Texas Woman’s University, located outside Dallas–Fort Worth, doesn’t produce much research, because it isn’t a research institution. And its service numbers could be better. But it excels at the task that students and parents care most about: helping graduates get a foothold in the middle class. Based on demographics and student majors, students from TWU (originally founded by the state legislature as the Girls Industrial College) should earn less than $34,000 per year at the ten-year mark. They actually earn $45,000 per year. TWU is highly focused on training students in fields like kinesiology, business administration, child development, and, most prominently, nursing. Colleges like TWU are the backbone of America’s modern system of career development, helping an economically and racially diverse student population get good jobs for an affordable price.
Mercer University in Georgia, ranked thirty-seventh on our list, is a long-established private institution with a solid graduation rate and academic profile of incoming freshmen. But given those numbers, Mercer enrolls many more low-income and first-generation students than is typical, earnings are robust, and students are paying their loans back at an unusually high rate. Mercer also sends substantial numbers of graduates into ROTC and the Peace Corps, and reports a high level of community and staff participation in public service.
Universities like Cal State–Fresno, Texas Woman’s, and Mercer never show up on conventional “best college” rankings. They aren’t the most exclusive, and they don’t have football teams playing on New Year’s Day. Yet in relative anonymity, they are achieving the goal politicians and pundits say is vital: affordable, high-quality college education.
Then there are the colleges doing exactly the opposite.
Hofstra University president Stuart Rabinowitz earns more than $1 million per year. The university has a comfortable role in the greater New York City metropolitan area, enrolling students with an average SAT score near 1,200. Its published tuition of $40,460 is lower than some other private schools. U.S. News puts Hofstra in the middle of the pack, at 135th, a solid safety school for aspirants to NYU.
But our rankings suggest that’s pretty much all there is to Hofstra. It is home to few faculty who have been inducted into the National Academies or been similarly recognized at the top of their field. It conducts very little scientific research, and its graduates are relatively unlikely to go on to earn PhDs. Its graduation rate is below par, and it enrolls relatively few low-income and first-generation students—perhaps because it charges students from households earning less than $75,000 per year a whopping net price of $28,865, one of the very highest rates nationwide. Employment results are par for the course, loan repayment rates somewhat worse. Hofstra is doing okay for itself. It is doing little for anyone else. We rank it 297th out of 303 national universities.
The University of Miami’s football program has gone through several cycles of scandal and glory over the decades. What’s constant is the university’s high tuition prices and an anemic commitment to economic opportunity. Fewer than one in five Miami students are from low-income families, with similar proportions among first-generation students, and those who do attend are charged nearly $25,000 in tuition per year. Yet after college, Miami students make almost $9,000 less per year than their demographics and student majors predict, among the ten worst disparities nationwide.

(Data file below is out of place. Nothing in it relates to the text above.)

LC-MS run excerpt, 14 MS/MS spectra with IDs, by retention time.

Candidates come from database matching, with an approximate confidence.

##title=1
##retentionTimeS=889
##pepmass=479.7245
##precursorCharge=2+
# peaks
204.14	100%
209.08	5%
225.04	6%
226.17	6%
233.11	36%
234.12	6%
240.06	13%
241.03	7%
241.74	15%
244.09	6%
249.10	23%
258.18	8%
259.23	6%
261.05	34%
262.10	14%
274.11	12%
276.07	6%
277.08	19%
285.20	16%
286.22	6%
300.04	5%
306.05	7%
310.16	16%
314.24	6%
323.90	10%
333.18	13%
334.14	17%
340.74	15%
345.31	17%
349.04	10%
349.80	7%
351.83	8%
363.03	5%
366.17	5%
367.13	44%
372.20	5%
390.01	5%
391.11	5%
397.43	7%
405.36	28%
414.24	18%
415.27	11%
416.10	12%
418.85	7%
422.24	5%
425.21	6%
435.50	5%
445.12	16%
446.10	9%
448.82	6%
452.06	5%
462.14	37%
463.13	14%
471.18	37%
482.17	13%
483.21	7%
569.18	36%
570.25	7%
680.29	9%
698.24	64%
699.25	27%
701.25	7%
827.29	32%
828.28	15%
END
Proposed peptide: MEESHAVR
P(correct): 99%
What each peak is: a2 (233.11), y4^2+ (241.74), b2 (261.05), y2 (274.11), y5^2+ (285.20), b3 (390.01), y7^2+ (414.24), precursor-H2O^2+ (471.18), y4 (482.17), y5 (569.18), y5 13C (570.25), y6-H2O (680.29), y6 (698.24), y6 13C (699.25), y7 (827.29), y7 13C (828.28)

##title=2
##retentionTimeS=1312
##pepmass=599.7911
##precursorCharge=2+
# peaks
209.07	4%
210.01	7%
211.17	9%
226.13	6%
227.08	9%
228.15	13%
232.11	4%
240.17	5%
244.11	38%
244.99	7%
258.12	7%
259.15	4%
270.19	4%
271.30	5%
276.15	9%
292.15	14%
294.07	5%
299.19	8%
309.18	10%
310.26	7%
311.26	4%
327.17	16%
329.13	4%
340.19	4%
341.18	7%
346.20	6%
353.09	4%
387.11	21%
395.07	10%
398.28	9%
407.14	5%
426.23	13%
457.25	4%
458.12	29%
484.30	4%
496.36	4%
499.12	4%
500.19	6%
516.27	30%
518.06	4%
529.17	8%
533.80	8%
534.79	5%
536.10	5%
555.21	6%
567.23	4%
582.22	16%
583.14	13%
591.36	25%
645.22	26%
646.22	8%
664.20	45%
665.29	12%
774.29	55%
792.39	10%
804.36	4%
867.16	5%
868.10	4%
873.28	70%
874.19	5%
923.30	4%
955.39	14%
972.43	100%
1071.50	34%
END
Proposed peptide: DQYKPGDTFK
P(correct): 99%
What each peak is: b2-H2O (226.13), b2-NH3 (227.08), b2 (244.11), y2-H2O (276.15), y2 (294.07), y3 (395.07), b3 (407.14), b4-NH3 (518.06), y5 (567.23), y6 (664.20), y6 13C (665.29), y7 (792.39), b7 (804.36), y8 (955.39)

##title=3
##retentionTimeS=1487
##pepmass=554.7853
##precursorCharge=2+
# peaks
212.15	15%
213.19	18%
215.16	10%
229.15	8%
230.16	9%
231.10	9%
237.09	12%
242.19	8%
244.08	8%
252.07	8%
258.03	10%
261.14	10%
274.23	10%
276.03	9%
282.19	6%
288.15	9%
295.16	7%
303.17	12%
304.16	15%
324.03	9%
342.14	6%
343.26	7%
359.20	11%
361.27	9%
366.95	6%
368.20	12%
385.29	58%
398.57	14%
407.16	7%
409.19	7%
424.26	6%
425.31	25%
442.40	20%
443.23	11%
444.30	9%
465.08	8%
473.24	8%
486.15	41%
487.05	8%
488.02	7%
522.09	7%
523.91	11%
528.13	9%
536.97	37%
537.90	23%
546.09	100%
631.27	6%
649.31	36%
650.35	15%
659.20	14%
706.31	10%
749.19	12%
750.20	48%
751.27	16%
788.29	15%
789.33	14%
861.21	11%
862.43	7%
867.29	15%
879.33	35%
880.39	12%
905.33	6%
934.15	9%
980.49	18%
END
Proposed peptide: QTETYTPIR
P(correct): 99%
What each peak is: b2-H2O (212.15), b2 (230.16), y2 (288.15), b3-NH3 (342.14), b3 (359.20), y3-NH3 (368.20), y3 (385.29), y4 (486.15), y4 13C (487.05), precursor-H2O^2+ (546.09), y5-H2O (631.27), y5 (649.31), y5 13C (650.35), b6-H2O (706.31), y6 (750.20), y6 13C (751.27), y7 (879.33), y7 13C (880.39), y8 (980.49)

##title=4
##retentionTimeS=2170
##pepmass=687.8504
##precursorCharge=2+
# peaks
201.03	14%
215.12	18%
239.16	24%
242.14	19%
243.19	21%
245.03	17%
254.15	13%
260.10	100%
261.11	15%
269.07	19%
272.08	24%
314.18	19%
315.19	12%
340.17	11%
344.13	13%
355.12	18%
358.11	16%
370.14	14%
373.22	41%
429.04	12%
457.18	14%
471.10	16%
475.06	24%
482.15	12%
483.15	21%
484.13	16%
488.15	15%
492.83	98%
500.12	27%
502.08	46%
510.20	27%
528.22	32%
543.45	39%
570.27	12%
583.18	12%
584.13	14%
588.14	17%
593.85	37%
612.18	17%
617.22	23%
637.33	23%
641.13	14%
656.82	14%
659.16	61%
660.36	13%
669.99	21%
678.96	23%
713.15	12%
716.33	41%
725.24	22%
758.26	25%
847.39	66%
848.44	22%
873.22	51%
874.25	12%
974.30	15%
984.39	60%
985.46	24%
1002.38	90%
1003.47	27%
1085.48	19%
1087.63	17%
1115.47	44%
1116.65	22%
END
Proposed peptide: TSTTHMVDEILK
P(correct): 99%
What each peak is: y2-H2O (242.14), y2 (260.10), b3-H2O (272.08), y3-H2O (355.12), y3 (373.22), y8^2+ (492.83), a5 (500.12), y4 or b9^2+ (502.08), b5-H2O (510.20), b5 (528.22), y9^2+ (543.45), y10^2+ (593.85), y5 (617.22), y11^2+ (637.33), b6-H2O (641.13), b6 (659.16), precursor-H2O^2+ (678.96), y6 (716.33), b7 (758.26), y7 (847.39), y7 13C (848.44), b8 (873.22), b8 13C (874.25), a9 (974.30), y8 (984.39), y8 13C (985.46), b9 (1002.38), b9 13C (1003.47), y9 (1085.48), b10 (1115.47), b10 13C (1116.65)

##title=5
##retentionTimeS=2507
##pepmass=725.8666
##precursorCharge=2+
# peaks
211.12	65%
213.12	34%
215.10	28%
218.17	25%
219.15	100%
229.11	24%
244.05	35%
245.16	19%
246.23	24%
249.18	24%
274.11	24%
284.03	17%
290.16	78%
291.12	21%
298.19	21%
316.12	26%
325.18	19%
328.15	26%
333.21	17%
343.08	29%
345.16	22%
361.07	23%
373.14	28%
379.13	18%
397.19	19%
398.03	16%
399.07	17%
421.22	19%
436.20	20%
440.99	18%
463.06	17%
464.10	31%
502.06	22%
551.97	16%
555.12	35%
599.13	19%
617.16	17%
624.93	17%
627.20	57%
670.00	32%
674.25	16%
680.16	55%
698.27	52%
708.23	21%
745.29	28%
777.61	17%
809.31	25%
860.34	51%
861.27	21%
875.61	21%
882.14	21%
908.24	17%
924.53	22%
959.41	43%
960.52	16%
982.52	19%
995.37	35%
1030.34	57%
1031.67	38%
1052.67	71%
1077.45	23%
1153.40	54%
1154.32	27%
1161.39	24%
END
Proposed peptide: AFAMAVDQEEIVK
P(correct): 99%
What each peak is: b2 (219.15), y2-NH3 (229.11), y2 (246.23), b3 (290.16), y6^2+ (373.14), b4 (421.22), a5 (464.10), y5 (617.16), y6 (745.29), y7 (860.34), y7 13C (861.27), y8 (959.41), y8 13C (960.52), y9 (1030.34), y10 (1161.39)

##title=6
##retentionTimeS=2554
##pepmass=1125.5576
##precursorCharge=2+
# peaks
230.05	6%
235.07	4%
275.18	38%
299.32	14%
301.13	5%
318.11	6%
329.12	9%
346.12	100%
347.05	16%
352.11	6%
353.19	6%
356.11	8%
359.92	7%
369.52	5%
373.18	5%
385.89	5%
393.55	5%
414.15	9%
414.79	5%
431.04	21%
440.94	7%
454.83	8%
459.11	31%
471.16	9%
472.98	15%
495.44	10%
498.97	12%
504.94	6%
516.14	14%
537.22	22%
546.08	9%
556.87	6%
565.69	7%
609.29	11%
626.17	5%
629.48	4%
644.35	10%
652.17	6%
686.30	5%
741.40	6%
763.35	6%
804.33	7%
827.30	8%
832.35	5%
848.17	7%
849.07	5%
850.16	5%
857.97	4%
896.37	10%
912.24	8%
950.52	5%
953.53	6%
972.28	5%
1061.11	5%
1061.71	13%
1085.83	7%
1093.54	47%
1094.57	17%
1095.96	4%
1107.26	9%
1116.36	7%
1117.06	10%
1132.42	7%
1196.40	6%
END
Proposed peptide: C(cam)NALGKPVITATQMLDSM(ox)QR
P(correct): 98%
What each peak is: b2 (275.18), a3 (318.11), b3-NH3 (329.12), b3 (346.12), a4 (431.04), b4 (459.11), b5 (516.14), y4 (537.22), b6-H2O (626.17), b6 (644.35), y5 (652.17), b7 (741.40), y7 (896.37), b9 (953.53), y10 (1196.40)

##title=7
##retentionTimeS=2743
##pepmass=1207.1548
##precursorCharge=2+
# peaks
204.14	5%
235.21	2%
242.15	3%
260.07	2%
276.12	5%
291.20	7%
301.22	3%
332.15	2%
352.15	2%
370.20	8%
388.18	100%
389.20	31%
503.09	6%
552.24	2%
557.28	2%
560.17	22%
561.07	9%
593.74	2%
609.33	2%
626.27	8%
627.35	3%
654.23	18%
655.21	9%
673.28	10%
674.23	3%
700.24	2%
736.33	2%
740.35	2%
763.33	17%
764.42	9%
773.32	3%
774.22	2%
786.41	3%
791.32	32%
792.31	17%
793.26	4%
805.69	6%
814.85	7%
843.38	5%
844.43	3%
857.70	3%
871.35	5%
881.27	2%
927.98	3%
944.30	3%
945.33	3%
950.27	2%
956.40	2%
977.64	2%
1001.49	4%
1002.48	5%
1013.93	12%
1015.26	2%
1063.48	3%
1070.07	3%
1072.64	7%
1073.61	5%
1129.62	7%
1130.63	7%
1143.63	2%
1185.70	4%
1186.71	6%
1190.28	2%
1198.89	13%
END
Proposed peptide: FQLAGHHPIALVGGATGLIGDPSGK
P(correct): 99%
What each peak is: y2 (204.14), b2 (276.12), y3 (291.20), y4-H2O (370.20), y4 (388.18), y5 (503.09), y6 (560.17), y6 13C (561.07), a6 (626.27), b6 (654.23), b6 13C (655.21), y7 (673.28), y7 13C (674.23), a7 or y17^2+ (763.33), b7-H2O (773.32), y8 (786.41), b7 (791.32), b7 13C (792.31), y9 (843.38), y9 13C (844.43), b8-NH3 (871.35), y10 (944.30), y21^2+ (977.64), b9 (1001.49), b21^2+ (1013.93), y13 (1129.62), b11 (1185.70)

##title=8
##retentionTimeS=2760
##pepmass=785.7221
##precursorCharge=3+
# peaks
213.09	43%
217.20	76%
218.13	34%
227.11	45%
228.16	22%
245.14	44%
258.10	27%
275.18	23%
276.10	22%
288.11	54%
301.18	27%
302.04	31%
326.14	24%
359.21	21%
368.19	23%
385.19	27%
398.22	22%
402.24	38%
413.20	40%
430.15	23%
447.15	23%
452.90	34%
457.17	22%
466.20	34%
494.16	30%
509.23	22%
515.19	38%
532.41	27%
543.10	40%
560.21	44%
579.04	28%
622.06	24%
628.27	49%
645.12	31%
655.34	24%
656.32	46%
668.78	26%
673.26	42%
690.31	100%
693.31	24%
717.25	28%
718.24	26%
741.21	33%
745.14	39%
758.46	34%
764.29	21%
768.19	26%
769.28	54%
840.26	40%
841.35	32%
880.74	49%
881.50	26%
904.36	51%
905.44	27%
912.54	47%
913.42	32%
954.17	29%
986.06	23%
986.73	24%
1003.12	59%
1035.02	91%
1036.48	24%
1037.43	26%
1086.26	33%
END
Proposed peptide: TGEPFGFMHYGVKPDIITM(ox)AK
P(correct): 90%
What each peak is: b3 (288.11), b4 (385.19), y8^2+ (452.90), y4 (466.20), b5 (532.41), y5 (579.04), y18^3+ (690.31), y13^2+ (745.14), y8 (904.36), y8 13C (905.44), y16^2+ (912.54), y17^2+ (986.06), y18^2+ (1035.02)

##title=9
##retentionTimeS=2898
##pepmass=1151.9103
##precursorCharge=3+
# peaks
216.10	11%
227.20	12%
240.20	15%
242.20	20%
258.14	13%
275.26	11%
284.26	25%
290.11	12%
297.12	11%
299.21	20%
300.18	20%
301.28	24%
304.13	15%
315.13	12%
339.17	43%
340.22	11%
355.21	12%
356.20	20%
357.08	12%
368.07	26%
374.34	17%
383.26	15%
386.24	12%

Catholic University’s spiritual commitment to aiding the poor seems to stop at the admissions office door. Only 13 percent of its students are eligible for Pell Grants, and 16 percent are first-generation college-goers, one of the worst numbers nationwide.
Some national universities have fallen in our rankings from previous years, yet still stand out for their successes. The University of Texas at El Paso remains in our top third, because, as in years past, it enrolls many low-income students and charges affordable prices while making considerable investments in service and research. UTEP’s Achilles’ heel is the new loan repayment rate measure, which shows that nearly a quarter of students who borrow money to go there fail to pay down even $1 in principal on their loans five years after leaving school. UTEP administrators may need to invest in counseling and outreach to bring their ranking back up. Changes to the federal Pell Grant program that give nontraditional students aid to pay for summer semesters could help increase graduation rates at UTEP (and elsewhere), reducing debt and improving repayment rates.
And then there’s our bottom-ranked national university, Texas Southern, which last made national news nearly a decade ago when its former president pleaded no contest to criminal charges of misappropriating university funds. As journalists noted at the time, Texas Southern was arguably “created to fail” as a means of preventing desegregation. Unfortunately for its students, it continues to live this legacy, with a 15 percent graduation rate—far worse than other universities with similar student populations—relatively high prices, and a staggering 56 percent of borrowers failing to pay down the principal on their loans. As Washington Monthly has shown in previous in-depth investigations, too many “dropout factory” colleges are built to fail, but don’t stop enrolling tens of thousands of vulnerable students, year after year.